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Club de Chefs des Chefs
July 21, 2009 2:05 PM   Subscribe

"What it feels like to be at the stove creating dishes for some of the most powerful people on earth." Club de Chefs des Chefs is the elite fraternity of chefs to world leaders - including those who head the private kitchens of the United States President, Prince of Monaco, Queen of England, European Commission, the Kremlin, President of France, Chancellor of Germany and Great Hall of Beijing. Barely 30 members strong, the club meets this week in Italy, for the Club's annual gala dinner and food tour. Lisa Mullins of NPR's The World interviewed a few of them by phone from Rome today (Mark Flanagan of Buckingham Palace refused to reveal the Queen's favorite dish... a kitchen policy, lest she be served it at every public event ever after). Past gatherings have happened in France, Greece, Monaco; and the 2010 meeting takes place in Hong Kong. They wouldn't have you as a member... but don't let that stop your culinary envy.
posted by pineapple (42 comments total) 7 users marked this as a favorite

 
Bollocks. The Flickr photo link was of the Monaco meeting, not the French.
posted by pineapple at 2:09 PM on July 21, 2009


They wouldn't have you as a member

Finally! A club worthy of my membership!
posted by It's Raining Florence Henderson at 2:09 PM on July 21, 2009 [9 favorites]


The World is a co-production of PRI, the BBC, and WGBH in Boston, not NPR, though it is carried by many NPR stations.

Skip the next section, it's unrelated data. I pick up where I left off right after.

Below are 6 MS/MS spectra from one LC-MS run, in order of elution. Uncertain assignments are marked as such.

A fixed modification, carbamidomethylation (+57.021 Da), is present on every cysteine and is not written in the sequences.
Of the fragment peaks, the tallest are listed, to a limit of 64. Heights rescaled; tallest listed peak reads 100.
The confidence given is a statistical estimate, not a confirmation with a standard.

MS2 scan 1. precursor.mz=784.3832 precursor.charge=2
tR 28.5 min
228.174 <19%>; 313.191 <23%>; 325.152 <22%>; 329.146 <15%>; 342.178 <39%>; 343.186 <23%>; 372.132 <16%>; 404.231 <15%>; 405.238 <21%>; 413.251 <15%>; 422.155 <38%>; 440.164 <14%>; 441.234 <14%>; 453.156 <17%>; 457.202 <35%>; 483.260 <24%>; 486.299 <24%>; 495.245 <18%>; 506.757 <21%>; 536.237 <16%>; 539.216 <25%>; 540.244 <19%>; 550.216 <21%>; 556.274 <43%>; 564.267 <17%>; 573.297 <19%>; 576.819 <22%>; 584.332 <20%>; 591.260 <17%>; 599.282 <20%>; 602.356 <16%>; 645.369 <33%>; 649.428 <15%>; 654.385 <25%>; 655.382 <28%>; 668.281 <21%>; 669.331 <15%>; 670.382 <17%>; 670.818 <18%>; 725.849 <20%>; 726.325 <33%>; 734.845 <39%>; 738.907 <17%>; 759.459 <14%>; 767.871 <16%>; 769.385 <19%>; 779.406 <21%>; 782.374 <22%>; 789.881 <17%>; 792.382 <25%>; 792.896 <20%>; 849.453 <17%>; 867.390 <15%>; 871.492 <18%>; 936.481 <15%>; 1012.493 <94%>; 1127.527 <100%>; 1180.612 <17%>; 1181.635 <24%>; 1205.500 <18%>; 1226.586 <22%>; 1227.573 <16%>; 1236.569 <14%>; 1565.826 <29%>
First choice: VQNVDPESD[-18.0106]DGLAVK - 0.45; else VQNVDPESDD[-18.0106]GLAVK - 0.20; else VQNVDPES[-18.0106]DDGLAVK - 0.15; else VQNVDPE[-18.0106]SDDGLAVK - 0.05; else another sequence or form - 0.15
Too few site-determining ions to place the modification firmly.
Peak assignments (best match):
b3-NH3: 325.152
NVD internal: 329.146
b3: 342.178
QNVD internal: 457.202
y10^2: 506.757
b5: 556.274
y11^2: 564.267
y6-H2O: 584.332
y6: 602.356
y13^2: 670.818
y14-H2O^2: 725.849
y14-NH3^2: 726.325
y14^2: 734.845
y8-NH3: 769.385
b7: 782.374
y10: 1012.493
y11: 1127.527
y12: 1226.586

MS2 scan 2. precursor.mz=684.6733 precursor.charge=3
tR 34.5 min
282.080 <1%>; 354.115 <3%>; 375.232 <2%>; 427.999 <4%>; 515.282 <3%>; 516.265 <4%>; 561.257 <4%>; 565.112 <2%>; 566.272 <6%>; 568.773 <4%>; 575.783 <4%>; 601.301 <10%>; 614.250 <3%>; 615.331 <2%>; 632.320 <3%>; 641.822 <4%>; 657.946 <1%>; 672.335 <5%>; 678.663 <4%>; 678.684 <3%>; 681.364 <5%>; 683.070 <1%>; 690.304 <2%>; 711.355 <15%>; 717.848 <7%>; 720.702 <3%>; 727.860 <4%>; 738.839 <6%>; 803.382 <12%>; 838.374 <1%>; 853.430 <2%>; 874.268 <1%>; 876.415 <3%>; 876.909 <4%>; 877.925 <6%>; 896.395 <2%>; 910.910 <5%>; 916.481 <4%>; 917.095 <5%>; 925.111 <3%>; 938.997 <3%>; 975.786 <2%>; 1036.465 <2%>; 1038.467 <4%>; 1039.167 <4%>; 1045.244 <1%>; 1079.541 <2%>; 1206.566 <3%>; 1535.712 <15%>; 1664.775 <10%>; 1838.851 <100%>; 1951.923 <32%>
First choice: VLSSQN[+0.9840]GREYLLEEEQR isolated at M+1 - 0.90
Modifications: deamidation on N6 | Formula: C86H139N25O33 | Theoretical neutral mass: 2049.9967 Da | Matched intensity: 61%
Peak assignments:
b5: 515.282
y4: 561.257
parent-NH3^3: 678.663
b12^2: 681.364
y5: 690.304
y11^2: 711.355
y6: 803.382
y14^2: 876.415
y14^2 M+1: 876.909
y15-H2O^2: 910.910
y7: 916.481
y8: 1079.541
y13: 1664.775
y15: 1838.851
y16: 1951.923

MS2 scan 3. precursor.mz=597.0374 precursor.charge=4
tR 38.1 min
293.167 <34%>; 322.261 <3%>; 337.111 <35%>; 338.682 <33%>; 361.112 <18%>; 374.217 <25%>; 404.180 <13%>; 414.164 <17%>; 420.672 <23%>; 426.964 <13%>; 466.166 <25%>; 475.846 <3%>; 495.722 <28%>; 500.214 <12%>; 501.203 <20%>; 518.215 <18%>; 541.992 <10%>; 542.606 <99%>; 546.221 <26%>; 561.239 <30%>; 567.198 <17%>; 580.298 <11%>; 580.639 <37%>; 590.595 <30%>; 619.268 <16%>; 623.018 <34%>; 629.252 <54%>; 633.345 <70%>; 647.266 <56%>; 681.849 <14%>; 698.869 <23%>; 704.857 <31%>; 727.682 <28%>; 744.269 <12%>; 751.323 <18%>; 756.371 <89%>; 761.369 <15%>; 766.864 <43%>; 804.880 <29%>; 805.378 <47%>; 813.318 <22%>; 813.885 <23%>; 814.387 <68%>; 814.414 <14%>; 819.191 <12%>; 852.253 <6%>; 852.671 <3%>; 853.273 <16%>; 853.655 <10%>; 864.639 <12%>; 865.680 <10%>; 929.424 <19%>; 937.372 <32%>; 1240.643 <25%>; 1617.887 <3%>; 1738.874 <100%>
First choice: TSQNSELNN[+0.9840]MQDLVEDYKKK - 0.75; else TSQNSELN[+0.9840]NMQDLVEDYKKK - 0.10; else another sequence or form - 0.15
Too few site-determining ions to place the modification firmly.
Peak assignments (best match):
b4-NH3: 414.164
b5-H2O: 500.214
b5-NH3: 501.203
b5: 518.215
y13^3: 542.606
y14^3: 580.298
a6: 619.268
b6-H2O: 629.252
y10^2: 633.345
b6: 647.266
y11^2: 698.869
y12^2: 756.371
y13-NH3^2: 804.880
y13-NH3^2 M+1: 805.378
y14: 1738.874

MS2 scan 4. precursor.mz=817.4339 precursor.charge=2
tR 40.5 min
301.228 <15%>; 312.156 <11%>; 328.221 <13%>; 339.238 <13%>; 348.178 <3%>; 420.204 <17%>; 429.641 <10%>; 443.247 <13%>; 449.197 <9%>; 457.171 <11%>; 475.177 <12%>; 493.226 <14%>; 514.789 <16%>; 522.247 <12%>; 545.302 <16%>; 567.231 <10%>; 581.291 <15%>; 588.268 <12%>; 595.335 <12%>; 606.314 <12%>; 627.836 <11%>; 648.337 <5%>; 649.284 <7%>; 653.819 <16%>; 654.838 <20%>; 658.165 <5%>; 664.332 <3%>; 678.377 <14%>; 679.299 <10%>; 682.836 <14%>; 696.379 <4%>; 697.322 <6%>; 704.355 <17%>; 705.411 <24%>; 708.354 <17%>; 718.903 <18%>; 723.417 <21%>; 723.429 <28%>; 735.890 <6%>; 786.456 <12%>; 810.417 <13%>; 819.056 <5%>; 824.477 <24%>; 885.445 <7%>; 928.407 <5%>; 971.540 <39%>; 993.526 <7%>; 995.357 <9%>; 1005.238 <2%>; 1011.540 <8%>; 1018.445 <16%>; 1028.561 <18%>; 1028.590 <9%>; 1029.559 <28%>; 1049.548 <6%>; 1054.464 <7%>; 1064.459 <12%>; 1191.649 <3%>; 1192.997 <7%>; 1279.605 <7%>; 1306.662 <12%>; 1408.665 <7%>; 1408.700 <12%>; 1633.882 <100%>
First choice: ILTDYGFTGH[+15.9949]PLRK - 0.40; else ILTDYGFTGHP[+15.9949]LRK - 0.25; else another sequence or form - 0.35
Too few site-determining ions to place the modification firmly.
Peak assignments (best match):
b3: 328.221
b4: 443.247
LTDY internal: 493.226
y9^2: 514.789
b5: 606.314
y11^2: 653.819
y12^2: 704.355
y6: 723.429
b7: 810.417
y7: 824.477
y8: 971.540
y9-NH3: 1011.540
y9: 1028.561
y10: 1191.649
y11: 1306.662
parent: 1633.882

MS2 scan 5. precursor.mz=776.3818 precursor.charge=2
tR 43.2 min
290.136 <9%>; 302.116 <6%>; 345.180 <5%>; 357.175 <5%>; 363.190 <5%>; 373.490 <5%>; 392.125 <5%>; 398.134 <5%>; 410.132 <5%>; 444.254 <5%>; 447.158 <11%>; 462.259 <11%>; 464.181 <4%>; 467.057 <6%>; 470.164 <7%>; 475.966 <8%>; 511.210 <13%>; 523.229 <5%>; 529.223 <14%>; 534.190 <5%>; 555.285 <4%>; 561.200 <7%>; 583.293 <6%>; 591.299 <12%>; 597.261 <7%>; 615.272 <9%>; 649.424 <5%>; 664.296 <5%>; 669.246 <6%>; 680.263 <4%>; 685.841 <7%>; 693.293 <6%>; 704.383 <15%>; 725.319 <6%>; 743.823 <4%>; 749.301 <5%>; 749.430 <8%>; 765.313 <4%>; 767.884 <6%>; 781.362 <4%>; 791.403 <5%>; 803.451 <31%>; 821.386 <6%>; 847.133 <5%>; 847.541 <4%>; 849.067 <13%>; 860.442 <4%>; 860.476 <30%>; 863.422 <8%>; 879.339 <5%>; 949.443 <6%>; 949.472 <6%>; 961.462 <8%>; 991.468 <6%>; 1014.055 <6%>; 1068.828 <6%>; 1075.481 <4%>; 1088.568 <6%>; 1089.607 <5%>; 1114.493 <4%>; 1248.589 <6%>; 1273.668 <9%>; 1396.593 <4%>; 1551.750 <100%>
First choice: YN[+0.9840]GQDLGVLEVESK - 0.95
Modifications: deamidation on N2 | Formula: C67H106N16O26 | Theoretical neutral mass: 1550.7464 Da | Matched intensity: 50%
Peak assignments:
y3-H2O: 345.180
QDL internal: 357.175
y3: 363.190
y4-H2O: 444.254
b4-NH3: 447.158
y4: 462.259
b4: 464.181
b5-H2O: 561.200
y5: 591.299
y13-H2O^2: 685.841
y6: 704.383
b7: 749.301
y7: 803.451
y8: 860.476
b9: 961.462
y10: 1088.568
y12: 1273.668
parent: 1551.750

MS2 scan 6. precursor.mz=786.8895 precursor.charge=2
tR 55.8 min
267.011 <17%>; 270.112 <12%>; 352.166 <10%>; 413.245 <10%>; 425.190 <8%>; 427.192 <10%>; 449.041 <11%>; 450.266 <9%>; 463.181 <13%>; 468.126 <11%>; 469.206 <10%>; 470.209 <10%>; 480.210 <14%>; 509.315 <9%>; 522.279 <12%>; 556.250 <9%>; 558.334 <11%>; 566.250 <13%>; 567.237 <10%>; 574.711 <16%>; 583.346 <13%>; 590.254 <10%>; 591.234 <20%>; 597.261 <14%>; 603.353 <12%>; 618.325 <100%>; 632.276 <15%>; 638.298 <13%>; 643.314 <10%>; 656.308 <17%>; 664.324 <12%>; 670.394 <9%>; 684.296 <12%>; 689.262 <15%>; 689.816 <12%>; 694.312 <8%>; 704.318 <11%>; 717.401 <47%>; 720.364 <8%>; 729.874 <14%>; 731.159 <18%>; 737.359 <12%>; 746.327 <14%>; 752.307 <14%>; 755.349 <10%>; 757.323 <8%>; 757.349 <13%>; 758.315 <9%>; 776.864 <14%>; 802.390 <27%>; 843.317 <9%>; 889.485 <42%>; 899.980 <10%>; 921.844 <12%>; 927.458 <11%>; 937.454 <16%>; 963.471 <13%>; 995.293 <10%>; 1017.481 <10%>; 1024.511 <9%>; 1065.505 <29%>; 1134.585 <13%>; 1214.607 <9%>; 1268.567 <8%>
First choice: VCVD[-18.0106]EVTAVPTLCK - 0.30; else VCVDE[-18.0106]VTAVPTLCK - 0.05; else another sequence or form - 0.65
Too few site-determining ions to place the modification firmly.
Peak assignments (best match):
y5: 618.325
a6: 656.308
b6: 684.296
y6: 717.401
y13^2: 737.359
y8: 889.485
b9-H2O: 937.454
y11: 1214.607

posted by jedicus at 2:10 PM on July 21, 2009


While hardly a work of great literature, if you are into both food and politics then you might want to pick up Walter Schieb's book White House Chef: Eleven Years, Two Presidents, One Kitchen.

Schieb briefly mentions the Club de Chefs des Chefs. While he's too polite to air any really dirty laundry, the book is a fun, behind-the-scenes romp.
posted by donovan at 2:18 PM on July 21, 2009


The World is a co-production of PRI, the BBC, and WGBH in Boston

And on the seventh day, PRI, the BBC, and WGBH in Boston completed Their work which They had done, and They rested on the seventh day from all Their work which They had done.
posted by It's Raining Florence Henderson at 2:19 PM on July 21, 2009 [4 favorites]


Ahem. There has been no Queen of England since the Unification of the Crowns in 1707 under Queen Anne.

The director of my (former) school was once personal chef to the Queen Mum, has cooked privately for the Queen on many occasions (on Britannia, aboard the Concorde (!!!!!!), at Buck House, Windsor, Balmoral, Sandringham, Holyrood... the list goes on), as well as exec for a State Banquet honouring Ghana in 1980.

And he won't reveal her favourite dish either, goddammit. He would say that she prefers relatively simple foods, nothing too complex. For example, her State Banquet after the Coronation was essentially steak and salad (selflink), with ice cream for dessert. (And yes, some of that would be due to the hangover from war/postwar rationing).